The United States, deeply in debt and relying on the central bank keep the fiat money flowing, will go even more deeply into debt to fight an open-ended war with no end in sight.
By Ryan McMaken @ Mises Economics Blog
Jason Ditz writes at Antiwar.com:
The Obama Administration is seeking to avoid any discussion of the massive costs of the new war on ISIS, with the White House pointedly refusing to provide any estimates on what the war has cost so far, or what it will cost in the future.
An unbudgeted war, the administration has so-far been paying for the airstrikes out of the Overseas Contingency Operations budget. That’s an $85 billion pool to draw from, but could end up being a drop in the bucket.
The United States, deeply in debt and relying on the central bank keep the fiat money flowing, will go even more deeply into debt to fight an open-ended war with no end in sight. The latest campaign, begun with no consultation of Congress, no law passed, no declaration of war, and no debate, will be waged at the discretion of one man, and of course, at the discretion of the military contractors and other crony firms who will make billions off the the extension of this war that’s been raging for 13 years at the cost of trillions. Meanwhile the taxpayers and holders of US dollars will continue to pay the price in exchange for nothing more than assurances from the regime that the world is being made “safe.”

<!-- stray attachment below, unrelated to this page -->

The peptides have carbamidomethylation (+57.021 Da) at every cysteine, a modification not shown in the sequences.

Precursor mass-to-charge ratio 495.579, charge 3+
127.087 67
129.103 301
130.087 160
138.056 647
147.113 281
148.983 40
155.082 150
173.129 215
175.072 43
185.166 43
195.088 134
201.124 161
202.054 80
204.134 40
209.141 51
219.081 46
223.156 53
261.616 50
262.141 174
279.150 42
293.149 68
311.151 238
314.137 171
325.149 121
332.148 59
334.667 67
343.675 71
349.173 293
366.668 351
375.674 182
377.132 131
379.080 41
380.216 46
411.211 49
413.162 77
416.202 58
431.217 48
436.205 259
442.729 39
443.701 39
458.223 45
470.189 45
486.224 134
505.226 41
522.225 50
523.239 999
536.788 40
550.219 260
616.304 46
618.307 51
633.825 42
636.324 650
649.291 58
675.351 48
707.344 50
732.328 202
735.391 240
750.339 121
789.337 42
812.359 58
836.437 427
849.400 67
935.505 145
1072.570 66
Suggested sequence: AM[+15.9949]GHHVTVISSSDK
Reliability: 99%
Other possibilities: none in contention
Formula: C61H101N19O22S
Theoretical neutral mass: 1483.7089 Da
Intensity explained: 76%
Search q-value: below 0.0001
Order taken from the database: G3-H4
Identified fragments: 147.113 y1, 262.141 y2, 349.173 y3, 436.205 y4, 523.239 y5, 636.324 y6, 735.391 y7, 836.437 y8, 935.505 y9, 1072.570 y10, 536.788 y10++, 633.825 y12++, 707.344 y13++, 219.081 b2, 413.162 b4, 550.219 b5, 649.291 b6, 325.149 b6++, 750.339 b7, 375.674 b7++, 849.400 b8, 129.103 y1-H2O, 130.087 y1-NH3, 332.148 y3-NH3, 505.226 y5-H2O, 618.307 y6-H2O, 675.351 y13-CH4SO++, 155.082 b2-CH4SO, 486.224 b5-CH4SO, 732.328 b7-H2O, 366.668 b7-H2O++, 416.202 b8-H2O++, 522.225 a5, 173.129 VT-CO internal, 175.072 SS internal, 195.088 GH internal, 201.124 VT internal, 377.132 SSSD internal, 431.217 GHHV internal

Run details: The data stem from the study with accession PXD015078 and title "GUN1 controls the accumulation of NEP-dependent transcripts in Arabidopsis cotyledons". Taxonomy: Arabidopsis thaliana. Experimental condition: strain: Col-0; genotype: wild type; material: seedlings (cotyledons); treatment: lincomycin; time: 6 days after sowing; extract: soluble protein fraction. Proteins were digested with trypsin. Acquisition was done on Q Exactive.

It’s a fiat war paid for by fiat money. This time around, it will surely be an even more glorious and economical victory than the ones achieved in Iraq and Afghanistan since 2001.